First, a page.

Those events, and their fighters, are now memorialized with historical markers to inspire future visitors.
The staying power of signs
In 1977, the Gillette Nature Association formed. It runs the Gillette Nature Center in P.J. Hoffmaster State Park, a public place made possible by the two friends whose names now encapsulate it.
Now, in 2020, Gillette’s historical marker stands at the park, in front of the center. But in each state park, an intangible wisp of her influence lingers as well.
The power of a historical marker lies in its ability to explicitly describe an event or person that might otherwise be lost from the public’s common knowledge, the Michigan History Center suggests. Signs have staying power. Most are found in public places, whether it be a park, a rest stop or along a sidewalk.
The Heritage Conservation Trail that Gillette’s marker is part of is 21 sites strong, all spread out in public places across Michigan. Other stops include MEC-funded markers of the citizen-led efforts that led to the Detroit River’s recovery and protections for Kirtland’s warbler populations in northern Michigan.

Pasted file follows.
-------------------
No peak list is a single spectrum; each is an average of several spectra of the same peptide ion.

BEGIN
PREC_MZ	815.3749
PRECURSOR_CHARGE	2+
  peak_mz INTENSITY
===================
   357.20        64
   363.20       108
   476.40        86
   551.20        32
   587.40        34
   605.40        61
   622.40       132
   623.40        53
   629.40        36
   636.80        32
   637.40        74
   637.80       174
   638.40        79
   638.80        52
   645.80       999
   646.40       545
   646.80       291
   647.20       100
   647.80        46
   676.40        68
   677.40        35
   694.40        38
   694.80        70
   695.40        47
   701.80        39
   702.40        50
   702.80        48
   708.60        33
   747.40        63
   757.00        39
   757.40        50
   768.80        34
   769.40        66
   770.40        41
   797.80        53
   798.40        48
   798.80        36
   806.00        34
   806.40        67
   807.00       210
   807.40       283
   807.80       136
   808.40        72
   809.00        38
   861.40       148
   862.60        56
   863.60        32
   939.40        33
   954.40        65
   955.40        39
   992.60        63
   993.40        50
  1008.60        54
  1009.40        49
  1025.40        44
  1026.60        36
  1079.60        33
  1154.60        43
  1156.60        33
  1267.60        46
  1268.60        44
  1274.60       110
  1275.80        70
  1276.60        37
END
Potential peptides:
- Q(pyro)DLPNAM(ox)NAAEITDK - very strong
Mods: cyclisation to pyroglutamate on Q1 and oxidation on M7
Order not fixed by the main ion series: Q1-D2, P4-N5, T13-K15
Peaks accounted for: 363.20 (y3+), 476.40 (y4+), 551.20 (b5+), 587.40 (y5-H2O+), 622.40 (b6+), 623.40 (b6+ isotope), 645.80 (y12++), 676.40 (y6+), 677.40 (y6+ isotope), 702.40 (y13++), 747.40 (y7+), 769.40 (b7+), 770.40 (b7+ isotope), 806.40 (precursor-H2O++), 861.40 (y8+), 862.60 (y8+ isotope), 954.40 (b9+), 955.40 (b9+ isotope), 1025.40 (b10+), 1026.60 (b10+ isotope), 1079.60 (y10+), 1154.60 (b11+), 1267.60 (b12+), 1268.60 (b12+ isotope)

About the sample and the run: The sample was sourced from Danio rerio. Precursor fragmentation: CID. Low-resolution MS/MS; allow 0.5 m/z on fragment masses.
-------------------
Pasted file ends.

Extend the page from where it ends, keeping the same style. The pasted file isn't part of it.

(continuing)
Other markers are scheduled to be constructed this year. They will honor Edith Munger, Michigan Audubon president, in Whitehall; Edward Warren, state park developer, at Warren Dunes State Park; and the Michigan Fish Commission and State Game Wardens, longtime conservation leaders, at the Oden State Fish Hatchery.
Dempsey is a bit unsure what future generations will decide are worthy moments and worthy people to remember – he thinks the recent flourishment of grassroots land conservancies could be one. But he says he does know, regardless of what is chosen, that everyday people will be at its core.
Want to read more about Dempsey's books and research into Michigan's conservation history? Check out our page about him here.
Written by Beau Brockett Jr.
Photos by Elizabeth Fedorchuk